When you are feeling down, your first instinct might be to reach for the biscuit tin.
But rethinking your go-to comfort food could be a better bet – researchers think certain foods may actively boost your mood.1
We’ve worked out the best foods to choose.
Salmon, mackerel and sardines may not be your typical comfort food, but they’re a rich source of omega-3 essential fatty acids, which scientists think can give you a natural lift.2
A 2007 study by researchers at the University of Pittsburgh reported that people getting enough omega-3 fatty acids not only had more omega-3 in their brains but also more grey matter.
They therefore had a greater number of nerve cells – in the areas of the brain that control your mood, like the right hippocampus and amygdala.
They were also less likely to experience mild or moderate symptoms of depression.3
In contrast, people with low levels of omega-3 in their brains had a more negative outlook on life.
The researchers suggested that getting enough omega-3 essential fatty acids could produce structural improvements the brain.4
Don’t like fish? Nuts and seeds, flaxseed oil, soya and green leafy veg are all excellent plant-based sources of omega-3.5
These nuts are an excellent source of the trace mineral selenium, important for a healthy brain – and so a happy mood, too.6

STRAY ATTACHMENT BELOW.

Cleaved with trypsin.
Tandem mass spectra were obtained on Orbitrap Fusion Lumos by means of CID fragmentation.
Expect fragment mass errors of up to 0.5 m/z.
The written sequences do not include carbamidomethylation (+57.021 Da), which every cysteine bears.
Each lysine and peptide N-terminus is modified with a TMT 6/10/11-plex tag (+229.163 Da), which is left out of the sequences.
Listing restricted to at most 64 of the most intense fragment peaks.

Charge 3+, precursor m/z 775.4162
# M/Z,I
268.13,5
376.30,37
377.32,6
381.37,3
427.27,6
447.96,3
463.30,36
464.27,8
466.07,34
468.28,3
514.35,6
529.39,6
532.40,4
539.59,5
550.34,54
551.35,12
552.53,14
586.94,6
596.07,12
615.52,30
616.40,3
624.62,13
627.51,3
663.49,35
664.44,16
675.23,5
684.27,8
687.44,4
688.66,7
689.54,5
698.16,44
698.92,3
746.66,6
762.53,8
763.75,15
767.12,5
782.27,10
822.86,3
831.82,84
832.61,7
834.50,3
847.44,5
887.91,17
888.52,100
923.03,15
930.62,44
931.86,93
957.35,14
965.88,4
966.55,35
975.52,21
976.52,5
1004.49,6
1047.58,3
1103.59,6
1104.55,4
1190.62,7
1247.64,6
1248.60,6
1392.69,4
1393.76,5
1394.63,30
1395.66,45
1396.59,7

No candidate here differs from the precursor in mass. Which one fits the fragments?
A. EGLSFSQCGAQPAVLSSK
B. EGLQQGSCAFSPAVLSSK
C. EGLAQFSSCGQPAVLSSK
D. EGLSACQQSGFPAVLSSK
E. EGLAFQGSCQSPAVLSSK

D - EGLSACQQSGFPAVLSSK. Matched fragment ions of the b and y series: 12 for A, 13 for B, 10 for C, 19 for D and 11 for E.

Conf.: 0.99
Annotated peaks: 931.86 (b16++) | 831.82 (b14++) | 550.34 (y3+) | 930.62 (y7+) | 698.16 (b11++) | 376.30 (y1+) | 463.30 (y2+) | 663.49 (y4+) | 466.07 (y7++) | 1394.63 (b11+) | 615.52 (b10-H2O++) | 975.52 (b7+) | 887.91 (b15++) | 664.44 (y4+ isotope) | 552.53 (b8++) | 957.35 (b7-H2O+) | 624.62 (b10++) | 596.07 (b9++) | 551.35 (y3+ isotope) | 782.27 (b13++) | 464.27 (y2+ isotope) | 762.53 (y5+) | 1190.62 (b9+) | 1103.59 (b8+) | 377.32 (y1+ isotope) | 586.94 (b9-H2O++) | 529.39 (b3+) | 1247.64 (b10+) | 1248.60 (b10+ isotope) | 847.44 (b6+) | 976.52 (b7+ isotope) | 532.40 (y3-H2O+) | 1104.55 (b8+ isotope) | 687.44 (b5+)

In a study in Biological Psychiatry, researchers reported a link between getting enough selenium and an improved mood – plus lower levels of anxiety.
However, those taking in less of the mineral felt more anxious, tired and depressed.7
2 Brazil nuts a day provide all the selenium you need but you can also find it in brown rice, eggs, baked beans and lentils.8,9
Now here’s a feel-good food we’re all familiar with. But it’s not just the taste of chocolate that makes you feel better – eating it produces a calming response in the body, too.
A 2009 study published in Journal of Proteome Research reported that participants with anxiety who ate three squares of dark chocolate daily for two weeks actually produced fewer stress hormones, including cortisol and adrenaline, in their urine than the control group.10